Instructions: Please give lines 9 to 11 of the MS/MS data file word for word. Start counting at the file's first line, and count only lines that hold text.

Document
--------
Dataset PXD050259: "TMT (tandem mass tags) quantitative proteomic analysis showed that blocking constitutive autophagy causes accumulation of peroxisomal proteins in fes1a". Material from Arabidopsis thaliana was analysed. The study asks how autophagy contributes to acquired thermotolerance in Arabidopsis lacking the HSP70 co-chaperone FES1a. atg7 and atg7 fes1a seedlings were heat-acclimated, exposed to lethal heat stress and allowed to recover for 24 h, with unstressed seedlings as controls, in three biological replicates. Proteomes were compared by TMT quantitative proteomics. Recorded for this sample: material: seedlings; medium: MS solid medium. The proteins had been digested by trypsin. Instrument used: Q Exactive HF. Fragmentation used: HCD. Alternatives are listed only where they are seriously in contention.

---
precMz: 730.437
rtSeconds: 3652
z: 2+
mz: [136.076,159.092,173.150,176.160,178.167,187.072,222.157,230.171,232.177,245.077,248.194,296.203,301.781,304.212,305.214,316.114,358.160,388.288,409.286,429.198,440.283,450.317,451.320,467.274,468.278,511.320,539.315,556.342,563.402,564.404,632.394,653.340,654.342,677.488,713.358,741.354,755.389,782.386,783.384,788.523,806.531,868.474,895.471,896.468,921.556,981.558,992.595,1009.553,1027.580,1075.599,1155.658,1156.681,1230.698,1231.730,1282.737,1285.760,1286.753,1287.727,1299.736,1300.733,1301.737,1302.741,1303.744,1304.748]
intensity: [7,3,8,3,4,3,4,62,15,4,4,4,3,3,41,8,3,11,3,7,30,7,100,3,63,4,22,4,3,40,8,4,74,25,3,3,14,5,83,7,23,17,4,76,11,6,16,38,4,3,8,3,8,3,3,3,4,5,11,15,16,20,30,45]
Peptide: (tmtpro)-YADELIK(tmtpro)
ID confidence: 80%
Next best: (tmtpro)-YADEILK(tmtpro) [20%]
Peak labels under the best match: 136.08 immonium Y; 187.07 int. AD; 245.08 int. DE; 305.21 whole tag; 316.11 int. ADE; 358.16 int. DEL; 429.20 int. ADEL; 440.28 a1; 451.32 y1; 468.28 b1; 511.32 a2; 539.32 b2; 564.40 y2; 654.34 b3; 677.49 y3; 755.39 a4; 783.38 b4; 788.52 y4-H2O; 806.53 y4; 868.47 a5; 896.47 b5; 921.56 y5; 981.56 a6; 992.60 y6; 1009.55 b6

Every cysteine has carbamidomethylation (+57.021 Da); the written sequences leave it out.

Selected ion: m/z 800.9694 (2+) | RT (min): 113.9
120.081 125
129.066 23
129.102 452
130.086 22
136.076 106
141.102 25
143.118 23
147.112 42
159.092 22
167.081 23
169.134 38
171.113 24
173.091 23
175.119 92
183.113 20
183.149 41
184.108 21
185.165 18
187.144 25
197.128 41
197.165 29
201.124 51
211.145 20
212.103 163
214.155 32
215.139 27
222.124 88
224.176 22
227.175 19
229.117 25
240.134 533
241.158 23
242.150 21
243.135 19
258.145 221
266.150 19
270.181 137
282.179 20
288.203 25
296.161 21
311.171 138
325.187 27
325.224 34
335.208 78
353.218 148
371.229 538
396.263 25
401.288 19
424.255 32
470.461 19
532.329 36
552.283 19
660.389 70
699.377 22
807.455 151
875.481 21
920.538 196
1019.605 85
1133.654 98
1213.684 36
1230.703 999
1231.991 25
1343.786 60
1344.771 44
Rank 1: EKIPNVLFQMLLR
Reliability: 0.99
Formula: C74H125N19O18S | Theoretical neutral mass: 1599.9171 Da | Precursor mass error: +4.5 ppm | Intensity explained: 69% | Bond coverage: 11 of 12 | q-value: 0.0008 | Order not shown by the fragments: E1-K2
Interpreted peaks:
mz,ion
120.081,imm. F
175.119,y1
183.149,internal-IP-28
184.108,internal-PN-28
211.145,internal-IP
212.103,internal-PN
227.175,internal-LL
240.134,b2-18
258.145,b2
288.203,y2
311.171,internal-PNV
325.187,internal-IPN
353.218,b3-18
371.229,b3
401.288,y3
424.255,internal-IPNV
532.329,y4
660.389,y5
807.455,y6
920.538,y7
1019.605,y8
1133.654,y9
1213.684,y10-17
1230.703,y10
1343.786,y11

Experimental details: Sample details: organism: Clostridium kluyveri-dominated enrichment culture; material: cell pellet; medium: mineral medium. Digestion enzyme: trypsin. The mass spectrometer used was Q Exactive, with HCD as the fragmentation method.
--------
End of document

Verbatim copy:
ID confidence: 80%
Next best: (tmtpro)-YADEILK(tmtpro) [20%]
Peak labels under the best match: 136.08 immonium Y; 187.07 int. AD; 245.08 int. DE; 305.21 whole tag; 316.11 int. ADE; 358.16 int. DEL; 429.20 int. ADEL; 440.28 a1; 451.32 y1; 468.28 b1; 511.32 a2; 539.32 b2; 564.40 y2; 654.34 b3; 677.49 y3; 755.39 a4; 783.38 b4; 788.52 y4-H2O; 806.53 y4; 868.47 a5; 896.47 b5; 921.56 y5; 981.56 a6; 992.60 y6; 1009.55 b6